is a pile of bits

RSY Beauty Megaphone
a new exhaust for Tux

I’ve been wanting a new exhaust for Tux for a while now. The factory muffler is enormous, heavy, tends towards rust at the end, and is effectively silent in traffic.

I’d tried out the inexpensive slip-on Mini-Norton from Dime City Cycles, but it was too flipping loud (distractingly so while moving) and it required a full stack of adapters (and tape!) to make it fit Tux’s small diameter exhaust pipe. It also required me to craft a bar to support it from the frame, leaving it somewhat unstable and putting more force on the exhaust header screws than I am comfortable with. I ran with it for a day, but retired it due entirely the sheer ear-wrecking volume.

The Beauty

Some time later I happened to run across photos of the RSY Beauty. It’s designed specifically for the ST250 (which is the JDM version of Tux), so it had mounting hardware in the right places. It was rated at a sensible 89dB, and it looked very nice. Promising!

I ordered it from Web!ke as an early Christmas present for myself, and was surprised to discover upon its arrival that it was actually a full exhaust system, not just the muffler. The exhaust header is stainless steel to match the muffler. It has some built-in baffling just after the port for the lambda probe. The muffler itself has only a minor cage baffle, and is very lightweight. It has a tab that fits with the existing mounting bracket perfectly. It’s louder than the original muffler (which was ridiculously quiet), but not ear-bleedingly so like the Mini-Norton was. It has an overall pleasant tone, nothing too tinny or sputtering. It does suffer from an occasional roll-off pop, but that isn’t a huge deal.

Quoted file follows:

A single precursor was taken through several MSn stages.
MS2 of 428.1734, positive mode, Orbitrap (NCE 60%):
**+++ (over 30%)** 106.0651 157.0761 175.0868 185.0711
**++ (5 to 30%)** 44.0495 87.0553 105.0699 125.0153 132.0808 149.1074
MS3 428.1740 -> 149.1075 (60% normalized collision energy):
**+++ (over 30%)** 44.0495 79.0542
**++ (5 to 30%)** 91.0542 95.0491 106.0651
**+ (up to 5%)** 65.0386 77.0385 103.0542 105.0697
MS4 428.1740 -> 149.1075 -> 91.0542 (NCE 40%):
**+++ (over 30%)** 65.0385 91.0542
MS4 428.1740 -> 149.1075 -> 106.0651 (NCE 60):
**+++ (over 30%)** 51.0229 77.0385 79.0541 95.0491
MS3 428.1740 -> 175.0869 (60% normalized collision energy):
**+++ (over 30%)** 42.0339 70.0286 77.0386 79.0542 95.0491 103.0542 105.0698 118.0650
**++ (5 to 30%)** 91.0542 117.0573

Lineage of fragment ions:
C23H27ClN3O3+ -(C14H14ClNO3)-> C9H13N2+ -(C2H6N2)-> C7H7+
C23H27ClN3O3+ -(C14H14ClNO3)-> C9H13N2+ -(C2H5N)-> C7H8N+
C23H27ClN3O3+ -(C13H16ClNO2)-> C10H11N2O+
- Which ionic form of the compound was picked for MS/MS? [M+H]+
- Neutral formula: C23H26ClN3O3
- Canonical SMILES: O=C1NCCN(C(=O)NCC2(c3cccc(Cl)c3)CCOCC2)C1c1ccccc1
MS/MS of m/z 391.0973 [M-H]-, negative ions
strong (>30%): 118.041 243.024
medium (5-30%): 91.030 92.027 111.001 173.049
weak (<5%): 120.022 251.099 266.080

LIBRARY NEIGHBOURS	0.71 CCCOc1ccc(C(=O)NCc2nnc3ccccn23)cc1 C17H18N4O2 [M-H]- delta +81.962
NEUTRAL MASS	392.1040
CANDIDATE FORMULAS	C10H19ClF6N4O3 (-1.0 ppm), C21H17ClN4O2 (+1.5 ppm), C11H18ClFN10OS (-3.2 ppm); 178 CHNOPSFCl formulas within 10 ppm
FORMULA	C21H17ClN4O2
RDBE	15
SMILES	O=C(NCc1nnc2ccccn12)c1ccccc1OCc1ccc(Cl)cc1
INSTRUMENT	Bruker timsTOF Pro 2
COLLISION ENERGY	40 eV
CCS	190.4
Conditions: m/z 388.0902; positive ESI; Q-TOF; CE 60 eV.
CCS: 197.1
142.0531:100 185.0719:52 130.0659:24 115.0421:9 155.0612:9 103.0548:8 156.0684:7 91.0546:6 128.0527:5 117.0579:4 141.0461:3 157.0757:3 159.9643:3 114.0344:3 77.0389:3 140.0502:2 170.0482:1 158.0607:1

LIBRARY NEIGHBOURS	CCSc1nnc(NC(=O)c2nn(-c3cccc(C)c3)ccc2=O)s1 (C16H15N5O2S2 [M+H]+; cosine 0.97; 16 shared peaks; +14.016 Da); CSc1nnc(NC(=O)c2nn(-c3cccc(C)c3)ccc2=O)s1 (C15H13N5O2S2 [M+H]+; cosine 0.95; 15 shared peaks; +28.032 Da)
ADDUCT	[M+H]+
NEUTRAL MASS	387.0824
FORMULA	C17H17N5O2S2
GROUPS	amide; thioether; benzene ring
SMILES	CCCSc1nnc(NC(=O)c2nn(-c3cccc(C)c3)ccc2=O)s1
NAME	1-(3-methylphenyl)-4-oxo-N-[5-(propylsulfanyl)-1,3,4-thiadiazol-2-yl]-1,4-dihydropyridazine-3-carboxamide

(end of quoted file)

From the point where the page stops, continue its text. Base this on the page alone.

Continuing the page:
I recorded a short video of my kicking Tux over so people could get a feeling for how she sounds now.


Unfortunately, after around 150 miles I concluded that there was a definite resulting lack of mid-range responsiveness, and a major decrease in fuel economy. Uh oh. I postulated that the reason was that the in-built baffle was too restrictive – it had a total of six holes along the sides, which were very narrow and only perhaps a centimeter from the sides of the pipe.

I also noticed that exhaust pipe appeared to be getting hotter than the original pipe. It discolored quickly at the head bend. It was easy to feel heat radiating off of it, and you could clearly see the distortion from heat waves. The original pipe was double-walled and chromed, so it kept a lot more heat in the exhaust.

I was not prepared to give up so easily, so I decided to make a pair of modifications. Firstly, to wrap the header to keep the heat discoloration hidden. Secondly, to drill a small hole straight into the end of the embedded baffle to provide a small amount of direct flow.

Exhaust Wrap

I ordered a 50’ roll of 2” fiberglass wrap from Amazon, along with some black high-temperature silicone paint and a few extra steel ties.